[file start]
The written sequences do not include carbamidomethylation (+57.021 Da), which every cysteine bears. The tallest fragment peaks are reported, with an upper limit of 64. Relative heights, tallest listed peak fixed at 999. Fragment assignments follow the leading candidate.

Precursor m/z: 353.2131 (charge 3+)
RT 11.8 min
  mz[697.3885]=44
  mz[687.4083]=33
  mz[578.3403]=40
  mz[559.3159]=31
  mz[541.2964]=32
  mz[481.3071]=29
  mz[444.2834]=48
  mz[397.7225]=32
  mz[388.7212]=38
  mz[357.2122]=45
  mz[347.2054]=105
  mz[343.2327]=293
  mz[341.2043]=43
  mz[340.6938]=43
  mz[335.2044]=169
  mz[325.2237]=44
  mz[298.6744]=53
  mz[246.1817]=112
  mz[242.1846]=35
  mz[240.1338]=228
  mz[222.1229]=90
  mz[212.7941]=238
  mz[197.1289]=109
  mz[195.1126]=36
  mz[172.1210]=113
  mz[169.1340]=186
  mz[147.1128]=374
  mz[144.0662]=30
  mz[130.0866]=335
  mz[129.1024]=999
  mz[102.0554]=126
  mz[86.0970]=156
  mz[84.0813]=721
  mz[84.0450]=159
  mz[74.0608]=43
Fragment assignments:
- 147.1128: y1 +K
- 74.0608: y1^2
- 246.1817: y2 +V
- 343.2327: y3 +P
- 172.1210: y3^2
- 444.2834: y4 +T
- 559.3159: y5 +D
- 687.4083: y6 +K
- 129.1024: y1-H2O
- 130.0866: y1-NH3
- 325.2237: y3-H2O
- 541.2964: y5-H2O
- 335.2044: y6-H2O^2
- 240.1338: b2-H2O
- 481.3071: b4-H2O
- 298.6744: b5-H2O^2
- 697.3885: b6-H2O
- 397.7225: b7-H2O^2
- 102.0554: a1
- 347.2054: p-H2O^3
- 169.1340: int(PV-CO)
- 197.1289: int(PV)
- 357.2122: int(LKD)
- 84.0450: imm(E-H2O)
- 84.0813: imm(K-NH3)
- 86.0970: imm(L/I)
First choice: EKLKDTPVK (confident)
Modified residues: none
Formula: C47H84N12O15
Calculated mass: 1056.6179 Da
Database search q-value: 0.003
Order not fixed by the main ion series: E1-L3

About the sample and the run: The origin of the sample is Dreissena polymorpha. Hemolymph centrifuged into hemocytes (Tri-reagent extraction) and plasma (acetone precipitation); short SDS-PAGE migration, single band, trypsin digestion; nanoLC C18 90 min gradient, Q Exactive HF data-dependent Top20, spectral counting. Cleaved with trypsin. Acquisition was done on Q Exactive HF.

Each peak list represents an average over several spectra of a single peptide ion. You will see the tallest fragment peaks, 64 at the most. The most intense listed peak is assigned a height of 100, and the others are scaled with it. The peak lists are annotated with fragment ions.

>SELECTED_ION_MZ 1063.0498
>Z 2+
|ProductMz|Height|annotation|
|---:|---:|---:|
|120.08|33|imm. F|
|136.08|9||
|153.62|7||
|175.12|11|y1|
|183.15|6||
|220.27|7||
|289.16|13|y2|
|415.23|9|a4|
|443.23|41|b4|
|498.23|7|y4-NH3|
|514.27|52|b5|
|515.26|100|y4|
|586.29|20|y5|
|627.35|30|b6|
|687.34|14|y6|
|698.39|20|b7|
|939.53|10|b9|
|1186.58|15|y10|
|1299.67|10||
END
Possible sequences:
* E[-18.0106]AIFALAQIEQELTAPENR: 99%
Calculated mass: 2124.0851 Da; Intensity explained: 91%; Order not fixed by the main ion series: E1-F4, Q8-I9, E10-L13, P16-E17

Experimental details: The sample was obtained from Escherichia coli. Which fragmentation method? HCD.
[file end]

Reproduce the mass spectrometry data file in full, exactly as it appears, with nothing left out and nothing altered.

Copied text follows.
The written sequences do not include carbamidomethylation (+57.021 Da), which every cysteine bears. The tallest fragment peaks are reported, with an upper limit of 64. Relative heights, tallest listed peak fixed at 999. Fragment assignments follow the leading candidate.

Precursor m/z: 353.2131 (charge 3+)
RT 11.8 min
  mz[697.3885]=44
  mz[687.4083]=33
  mz[578.3403]=40
  mz[559.3159]=31
  mz[541.2964]=32
  mz[481.3071]=29
  mz[444.2834]=48
  mz[397.7225]=32
  mz[388.7212]=38
  mz[357.2122]=45
  mz[347.2054]=105
  mz[343.2327]=293
  mz[341.2043]=43
  mz[340.6938]=43
  mz[335.2044]=169
  mz[325.2237]=44
  mz[298.6744]=53
  mz[246.1817]=112
  mz[242.1846]=35
  mz[240.1338]=228
  mz[222.1229]=90
  mz[212.7941]=238
  mz[197.1289]=109
  mz[195.1126]=36
  mz[172.1210]=113
  mz[169.1340]=186
  mz[147.1128]=374
  mz[144.0662]=30
  mz[130.0866]=335
  mz[129.1024]=999
  mz[102.0554]=126
  mz[86.0970]=156
  mz[84.0813]=721
  mz[84.0450]=159
  mz[74.0608]=43
Fragment assignments:
- 147.1128: y1 +K
- 74.0608: y1^2
- 246.1817: y2 +V
- 343.2327: y3 +P
- 172.1210: y3^2
- 444.2834: y4 +T
- 559.3159: y5 +D
- 687.4083: y6 +K
- 129.1024: y1-H2O
- 130.0866: y1-NH3
- 325.2237: y3-H2O
- 541.2964: y5-H2O
- 335.2044: y6-H2O^2
- 240.1338: b2-H2O
- 481.3071: b4-H2O
- 298.6744: b5-H2O^2
- 697.3885: b6-H2O
- 397.7225: b7-H2O^2
- 102.0554: a1
- 347.2054: p-H2O^3
- 169.1340: int(PV-CO)
- 197.1289: int(PV)
- 357.2122: int(LKD)
- 84.0450: imm(E-H2O)
- 84.0813: imm(K-NH3)
- 86.0970: imm(L/I)
First choice: EKLKDTPVK (confident)
Modified residues: none
Formula: C47H84N12O15
Calculated mass: 1056.6179 Da
Database search q-value: 0.003
Order not fixed by the main ion series: E1-L3

About the sample and the run: The origin of the sample is Dreissena polymorpha. Hemolymph centrifuged into hemocytes (Tri-reagent extraction) and plasma (acetone precipitation); short SDS-PAGE migration, single band, trypsin digestion; nanoLC C18 90 min gradient, Q Exactive HF data-dependent Top20, spectral counting. Cleaved with trypsin. Acquisition was done on Q Exactive HF.

Each peak list represents an average over several spectra of a single peptide ion. You will see the tallest fragment peaks, 64 at the most. The most intense listed peak is assigned a height of 100, and the others are scaled with it. The peak lists are annotated with fragment ions.

>SELECTED_ION_MZ 1063.0498
>Z 2+
|ProductMz|Height|annotation|
|---:|---:|---:|
|120.08|33|imm. F|
|136.08|9||
|153.62|7||
|175.12|11|y1|
|183.15|6||
|220.27|7||
|289.16|13|y2|
|415.23|9|a4|
|443.23|41|b4|
|498.23|7|y4-NH3|
|514.27|52|b5|
|515.26|100|y4|
|586.29|20|y5|
|627.35|30|b6|
|687.34|14|y6|
|698.39|20|b7|
|939.53|10|b9|
|1186.58|15|y10|
|1299.67|10||
END
Possible sequences:
* E[-18.0106]AIFALAQIEQELTAPENR: 99%
Calculated mass: 2124.0851 Da; Intensity explained: 91%; Order not fixed by the main ion series: E1-F4, Q8-I9, E10-L13, P16-E17

Experimental details: The sample was obtained from Escherichia coli. Which fragmentation method? HCD.